For a living taste of history, visit Marcellus’ Spirit Springs Farm started by the late John Claridge. The 70-year-old orchard features over 80 heirloom apple varieties.
For the late John Claridge, what started out as a way to be self-sufficient grew into a 70-year-old heritage apple farm business. After reading Ten Acres Enough, the Classic 1864 Book of Independent Farming
, an early permaculture approach to farming that philosophized agricultural success depends not on quantity but how and what you grow, John Claridge made it his business to find crops that were the best of the bunch.
“Dad was a fisheries biologist and teacher. He started grafting English Walnuts (a favored and expensive European variety) onto black walnut rootstock (American), which is really hard to do,” says Beth Sampsell, daughter and now farmer of Spirit Springs Heritage Apple Farm at 12401 Hoffman road in Marcellus. Beth and her husband Al Sampsell have been running the farm alongside her sisters and family friends for years. “He started practicing on apple trees and that resulted in about 6 acres of the 15 acres with 80 or so varieties we have now.”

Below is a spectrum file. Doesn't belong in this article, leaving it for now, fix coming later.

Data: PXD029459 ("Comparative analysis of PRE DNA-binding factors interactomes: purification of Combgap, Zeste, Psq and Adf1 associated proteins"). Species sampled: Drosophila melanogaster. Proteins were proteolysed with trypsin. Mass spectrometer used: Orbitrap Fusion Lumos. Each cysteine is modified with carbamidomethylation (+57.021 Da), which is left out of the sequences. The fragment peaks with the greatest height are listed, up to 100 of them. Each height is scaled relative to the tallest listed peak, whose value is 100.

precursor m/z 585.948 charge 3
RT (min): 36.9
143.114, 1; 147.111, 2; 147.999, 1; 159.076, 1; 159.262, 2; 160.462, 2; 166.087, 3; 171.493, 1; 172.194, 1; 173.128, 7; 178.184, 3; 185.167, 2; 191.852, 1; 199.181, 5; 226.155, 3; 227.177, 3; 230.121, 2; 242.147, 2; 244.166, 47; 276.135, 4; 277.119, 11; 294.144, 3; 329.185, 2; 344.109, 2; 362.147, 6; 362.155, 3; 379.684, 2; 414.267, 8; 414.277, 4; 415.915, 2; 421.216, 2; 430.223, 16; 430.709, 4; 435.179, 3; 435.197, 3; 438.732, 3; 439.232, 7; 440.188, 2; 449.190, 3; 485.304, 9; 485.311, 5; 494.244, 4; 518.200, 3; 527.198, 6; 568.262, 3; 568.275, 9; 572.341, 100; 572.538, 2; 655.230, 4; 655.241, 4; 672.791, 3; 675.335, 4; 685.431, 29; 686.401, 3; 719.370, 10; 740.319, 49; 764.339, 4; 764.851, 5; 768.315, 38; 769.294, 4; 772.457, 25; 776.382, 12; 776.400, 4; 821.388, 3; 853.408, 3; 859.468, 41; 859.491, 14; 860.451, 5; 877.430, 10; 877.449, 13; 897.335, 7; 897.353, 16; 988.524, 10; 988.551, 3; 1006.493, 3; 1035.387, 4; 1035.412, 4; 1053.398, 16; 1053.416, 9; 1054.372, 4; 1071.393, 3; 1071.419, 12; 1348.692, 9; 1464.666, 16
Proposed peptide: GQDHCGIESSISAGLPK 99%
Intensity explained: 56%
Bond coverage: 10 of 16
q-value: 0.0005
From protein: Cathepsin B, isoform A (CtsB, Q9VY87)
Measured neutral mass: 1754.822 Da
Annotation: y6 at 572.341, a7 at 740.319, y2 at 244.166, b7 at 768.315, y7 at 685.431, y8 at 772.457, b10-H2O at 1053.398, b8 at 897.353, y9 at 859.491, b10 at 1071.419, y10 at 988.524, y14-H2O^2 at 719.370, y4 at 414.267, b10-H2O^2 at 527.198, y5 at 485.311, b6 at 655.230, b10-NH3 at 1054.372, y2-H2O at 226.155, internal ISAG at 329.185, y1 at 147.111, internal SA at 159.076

Eighty varieties of apples in one place? An incredible feat considering that you might find eight types of apples in a typical grocery store and at the farmers market maybe double that. “Dad just couldn’t help himself, he’d find an apple and fall in love with it and have to have it.”
So, why did the farm begin to raise so many obscure yet delicious apple varieties?
“Dad wanted to have the best cider in Michigan so he would find and buy apple cuttings that were known for the characteristics of good cider, and for keeping and eating. Those often tended to be very old apples.” Those varieties include rare and ancient ones like the Roman era Lady Apple (not to be confused with the common Pink Lady), or one of Thomas Jefferson’s favorites called the Calville Blanc d’Hiver originating in the late 1500s in France.
Mr. Claridge didn’t get the opportunity to enter his cider into competition, as he passed in 1986. Now the families of Mr. Claridge’s daughters Joanna (Zimmerman) who passed away recently in 2022, Amy (Sehy) and Beth and husband Al (Sampsell) continue the legacy that Claridge left as they cultivate over 15 acres of heritage apples.Visitors tour Spirit Springs Farm, a 70-year-old orchard features over 80 heirloom apple varieties.